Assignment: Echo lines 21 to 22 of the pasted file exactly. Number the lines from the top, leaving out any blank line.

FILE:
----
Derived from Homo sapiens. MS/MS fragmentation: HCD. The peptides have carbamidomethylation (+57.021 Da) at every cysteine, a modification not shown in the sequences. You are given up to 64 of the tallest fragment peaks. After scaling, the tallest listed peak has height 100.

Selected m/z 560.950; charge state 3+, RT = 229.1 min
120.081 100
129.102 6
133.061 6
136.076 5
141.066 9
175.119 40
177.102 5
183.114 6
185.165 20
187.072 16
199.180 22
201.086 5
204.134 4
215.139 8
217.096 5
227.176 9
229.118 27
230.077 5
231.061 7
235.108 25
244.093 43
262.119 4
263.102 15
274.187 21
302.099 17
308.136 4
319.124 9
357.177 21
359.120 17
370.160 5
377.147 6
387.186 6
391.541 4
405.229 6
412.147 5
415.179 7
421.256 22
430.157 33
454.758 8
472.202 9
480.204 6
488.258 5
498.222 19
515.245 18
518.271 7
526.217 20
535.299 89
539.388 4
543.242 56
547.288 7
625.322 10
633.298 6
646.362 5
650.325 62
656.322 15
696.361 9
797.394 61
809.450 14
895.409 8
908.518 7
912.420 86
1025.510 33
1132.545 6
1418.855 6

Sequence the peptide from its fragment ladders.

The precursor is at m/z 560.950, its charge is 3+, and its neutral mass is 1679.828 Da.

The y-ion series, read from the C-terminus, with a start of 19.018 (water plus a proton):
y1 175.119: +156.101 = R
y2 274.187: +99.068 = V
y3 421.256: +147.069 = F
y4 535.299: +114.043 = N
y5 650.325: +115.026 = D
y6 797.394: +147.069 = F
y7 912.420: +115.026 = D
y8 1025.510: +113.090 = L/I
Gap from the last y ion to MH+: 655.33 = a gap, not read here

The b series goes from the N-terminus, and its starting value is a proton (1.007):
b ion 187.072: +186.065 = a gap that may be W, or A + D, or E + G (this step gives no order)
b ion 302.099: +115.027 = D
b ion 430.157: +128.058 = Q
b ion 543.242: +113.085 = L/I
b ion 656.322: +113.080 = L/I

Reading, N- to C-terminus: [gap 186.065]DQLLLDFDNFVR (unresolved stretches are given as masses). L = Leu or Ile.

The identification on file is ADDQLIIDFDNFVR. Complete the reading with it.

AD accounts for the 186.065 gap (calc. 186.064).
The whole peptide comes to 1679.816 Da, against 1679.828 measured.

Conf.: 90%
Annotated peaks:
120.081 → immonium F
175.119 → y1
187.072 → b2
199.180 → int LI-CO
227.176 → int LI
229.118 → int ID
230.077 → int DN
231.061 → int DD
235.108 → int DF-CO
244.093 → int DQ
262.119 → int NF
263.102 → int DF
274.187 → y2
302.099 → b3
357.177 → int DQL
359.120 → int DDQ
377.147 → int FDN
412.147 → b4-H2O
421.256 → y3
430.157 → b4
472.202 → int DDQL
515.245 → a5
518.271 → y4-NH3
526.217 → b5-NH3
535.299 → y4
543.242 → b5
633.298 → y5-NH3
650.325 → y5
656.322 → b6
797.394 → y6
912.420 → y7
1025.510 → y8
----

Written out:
231.061 7
235.108 25